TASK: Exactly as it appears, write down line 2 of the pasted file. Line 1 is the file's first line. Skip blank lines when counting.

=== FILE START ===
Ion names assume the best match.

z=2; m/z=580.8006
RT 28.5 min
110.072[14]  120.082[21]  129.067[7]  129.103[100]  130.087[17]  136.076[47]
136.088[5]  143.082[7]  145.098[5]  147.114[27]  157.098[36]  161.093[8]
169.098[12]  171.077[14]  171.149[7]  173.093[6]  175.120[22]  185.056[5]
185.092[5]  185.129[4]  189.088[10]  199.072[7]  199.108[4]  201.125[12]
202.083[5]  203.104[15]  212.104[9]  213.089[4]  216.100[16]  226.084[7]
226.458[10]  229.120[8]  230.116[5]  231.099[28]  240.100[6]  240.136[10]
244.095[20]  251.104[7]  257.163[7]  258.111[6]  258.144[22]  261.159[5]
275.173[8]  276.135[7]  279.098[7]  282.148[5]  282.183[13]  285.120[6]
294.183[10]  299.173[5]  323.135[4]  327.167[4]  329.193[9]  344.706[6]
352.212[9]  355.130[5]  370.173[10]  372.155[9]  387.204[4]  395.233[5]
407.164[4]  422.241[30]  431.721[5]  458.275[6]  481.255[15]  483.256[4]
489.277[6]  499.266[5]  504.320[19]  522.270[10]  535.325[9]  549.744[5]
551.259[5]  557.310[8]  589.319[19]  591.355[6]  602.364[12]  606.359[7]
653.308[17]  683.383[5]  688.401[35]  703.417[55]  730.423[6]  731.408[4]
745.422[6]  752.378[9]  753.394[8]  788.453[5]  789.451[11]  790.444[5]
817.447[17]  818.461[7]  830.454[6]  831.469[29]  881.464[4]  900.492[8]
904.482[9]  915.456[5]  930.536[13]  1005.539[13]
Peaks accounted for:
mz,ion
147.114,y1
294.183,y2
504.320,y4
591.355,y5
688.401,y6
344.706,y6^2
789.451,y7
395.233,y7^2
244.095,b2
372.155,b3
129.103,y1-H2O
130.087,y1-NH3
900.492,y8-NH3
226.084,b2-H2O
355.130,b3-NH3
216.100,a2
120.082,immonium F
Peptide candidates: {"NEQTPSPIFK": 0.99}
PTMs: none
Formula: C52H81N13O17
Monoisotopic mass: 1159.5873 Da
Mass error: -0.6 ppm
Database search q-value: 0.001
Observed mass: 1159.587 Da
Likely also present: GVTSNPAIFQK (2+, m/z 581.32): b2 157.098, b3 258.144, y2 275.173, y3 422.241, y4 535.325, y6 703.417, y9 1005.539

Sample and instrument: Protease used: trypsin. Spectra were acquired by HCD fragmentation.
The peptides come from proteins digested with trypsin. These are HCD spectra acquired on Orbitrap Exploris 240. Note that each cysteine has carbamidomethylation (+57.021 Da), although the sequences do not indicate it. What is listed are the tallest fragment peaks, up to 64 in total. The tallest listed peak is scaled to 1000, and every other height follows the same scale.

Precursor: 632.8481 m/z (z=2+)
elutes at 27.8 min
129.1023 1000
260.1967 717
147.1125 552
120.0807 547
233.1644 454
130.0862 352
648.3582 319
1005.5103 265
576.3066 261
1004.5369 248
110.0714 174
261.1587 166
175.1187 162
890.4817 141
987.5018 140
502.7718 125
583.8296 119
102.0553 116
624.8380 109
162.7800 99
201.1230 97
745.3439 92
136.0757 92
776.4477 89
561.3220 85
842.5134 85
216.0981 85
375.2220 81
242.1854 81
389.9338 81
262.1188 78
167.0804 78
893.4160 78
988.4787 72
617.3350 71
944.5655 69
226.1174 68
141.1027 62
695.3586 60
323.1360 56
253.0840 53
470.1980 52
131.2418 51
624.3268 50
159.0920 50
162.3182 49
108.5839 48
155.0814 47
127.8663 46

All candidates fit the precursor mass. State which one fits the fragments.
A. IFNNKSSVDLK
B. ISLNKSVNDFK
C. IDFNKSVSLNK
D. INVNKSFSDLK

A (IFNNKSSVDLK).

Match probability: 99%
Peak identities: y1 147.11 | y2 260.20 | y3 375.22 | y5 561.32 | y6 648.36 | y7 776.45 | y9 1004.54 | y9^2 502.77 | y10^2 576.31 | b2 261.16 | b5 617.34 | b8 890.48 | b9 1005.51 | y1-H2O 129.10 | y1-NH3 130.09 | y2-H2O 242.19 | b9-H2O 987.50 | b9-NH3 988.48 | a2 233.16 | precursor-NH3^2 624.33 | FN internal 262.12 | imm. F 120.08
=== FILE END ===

z=2; m/z=580.8006